By Jamie Swinnerton
By Mark Antonation
By Lori Midson
By Jonathan Shikes
By Amber Taufen
By Cafe Society
By Juliet Wittman
By Jonathan Shikes
What is patriotism but the love of good things we ate in our childhood?" wondered Lin Yutang.
Lin, I'm guessing, was not thinking about fettuccine alfredo when he wrote that, but I am. I'm thinking about gloppy alfredo sauce out of a jar from the grocery store, the dim ghost flavors of rubber and chemical stabilizers kicking around the back of my tongue. I'm thinking about the contemporary equivalent, the Olive Garden's alfredo dipping sauce: that cheez-intensive goo, that awful, artificially sweetened, corporate-vetted alfredo-esque nursery-school paste it serves with its breadsticks. One of my service-industry-specific nightmares is that a whole generation of kids will grow up eating at the Olive Garden and assuming that's what alfredo sauce is supposed to taste like. It's not, but a lot of people believe it is, and that's kind of like thinking Crunch Berries are an actual fruit.
Lin probably wasn't thinking about spaghetti aglio e olio when he wrote that either, but I am. I'm thinking about Lisa, one of the few women I've ever worked with in the kitchen -- and the worst by a long stretch. Lisa had a scar running from under one ear, across her windpipe and up to the hinge of her jaw on the opposite side, as well as a second, thinner one that followed underneath the first for about half of its length, as though someone had inexpertly tried to cut her throat, then gone back for seconds. No one ever asked her about the scars -- how do you casually bring up something like that? Worse, what if she decided to tell you? Instead, I spent most of my time patiently trying to explain to Lisa how to do the simplest kitchen tasks -- making rice, tomatoes concassé, dicing onions -- things she would have known had she actually possessed the years of experience she'd claimed on her resumé.
Cozze impepate: $7.95/$14.95
Spaghetti and meatball: $9.75
Fettuccine alfredo: $11.95
Pasta pesto: $10.75
One night we planned to serve spaghetti aglio e olio as a special. This was one of those rare times when I had to consult a cookbook, because aglio e olio is a classic Italian sauce that's easy to screw up if you don't know what you're doing and tough to get just right. So I was hunched over a book with a couple of my cooks trying to figure out the process, when Lisa came over and told us not to worry, that her grandmother made a great aglio e olio, and she knew the recipe. Stupidly, I told her to go for it.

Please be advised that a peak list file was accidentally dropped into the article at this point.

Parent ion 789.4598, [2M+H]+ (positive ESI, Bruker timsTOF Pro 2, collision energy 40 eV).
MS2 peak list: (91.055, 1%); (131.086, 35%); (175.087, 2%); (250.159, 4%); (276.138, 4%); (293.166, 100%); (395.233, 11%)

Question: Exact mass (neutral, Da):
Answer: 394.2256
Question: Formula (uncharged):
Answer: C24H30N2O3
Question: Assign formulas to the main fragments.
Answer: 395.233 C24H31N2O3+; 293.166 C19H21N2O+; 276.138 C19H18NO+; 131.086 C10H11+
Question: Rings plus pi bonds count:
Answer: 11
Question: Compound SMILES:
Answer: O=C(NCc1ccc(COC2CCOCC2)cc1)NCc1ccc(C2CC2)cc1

She spent hours making the sauce, which turned out to be the worst thing I'd ever tasted -- like burned garlic in a broth of carbolic acid. We canceled the special that night, limped through service, and Lisa was a no-show the next day. And the day after that. And the day after that. In fact, she never showed her face in the kitchen again, and I inherited her knife kit -- a few hundred dollars in assorted culinary-school Sabatiers, very poorly cared for.
And it's very unlikely that Lin was thinking about eggplant, but I am. I'd always hated eggplant, because the only eggplant I'd ever eaten was eggplant I cooked myself, and I'm apparently incapable of making good eggplant. Because I was an arrogant young cook, I figured eggplant was just nasty, and if I couldn't do anything with it, no one could. Now, however, I realize it's a genetic thing. Somewhere buried deep in the twisting double helix that turned me into a cook is a broken base pair in my eggplant gene. I burn it, undercook it, turn it mushy with too much oil, over-bread it, under-salt it -- it's always something, but it's always my fault. I know that because I've finally had eggplant done right, done perfectly, done better than I (still stubbornly clinging to a few shreds of my former culinary hubris) ever thought possible.
Bambino's Ristorante, an eighteen-month-old Italian eatery in the Golden Triangle, serves a melanzane e pomodoro that's changed the way I'll think about eggplant (and my own cooking skills) forever. It stirs up an alfredo sauce that should be given like a polio vaccine to babies still cutting their teeth, inoculating them for life against the evils of Olive Garden, and an aglio e olio that brought up the specter of Lisa -- a person I hadn't thought of in years -- and her awful, awful version of this delicate classic.
On the inside fold of Bambino's menu is that quote from Lin Yutang, printed all alone on the page: "What is patriotism but the love of good things we ate in our childhood?" Fourteen words from a Chinese writer dead almost thirty years on the menu of an Italian restaurant in Denver, Colorado, but more lovely and more true than any of the 200,000 of mine that have seen print on these pages over the past year. What is love of one's country but the love of its food? And, by extension, what more grievous insult than to have someone else -- a corporation; a crazy, talentless, possibly suicidal line cook; some arrogant, mutt-Irish hack -- do that food badly?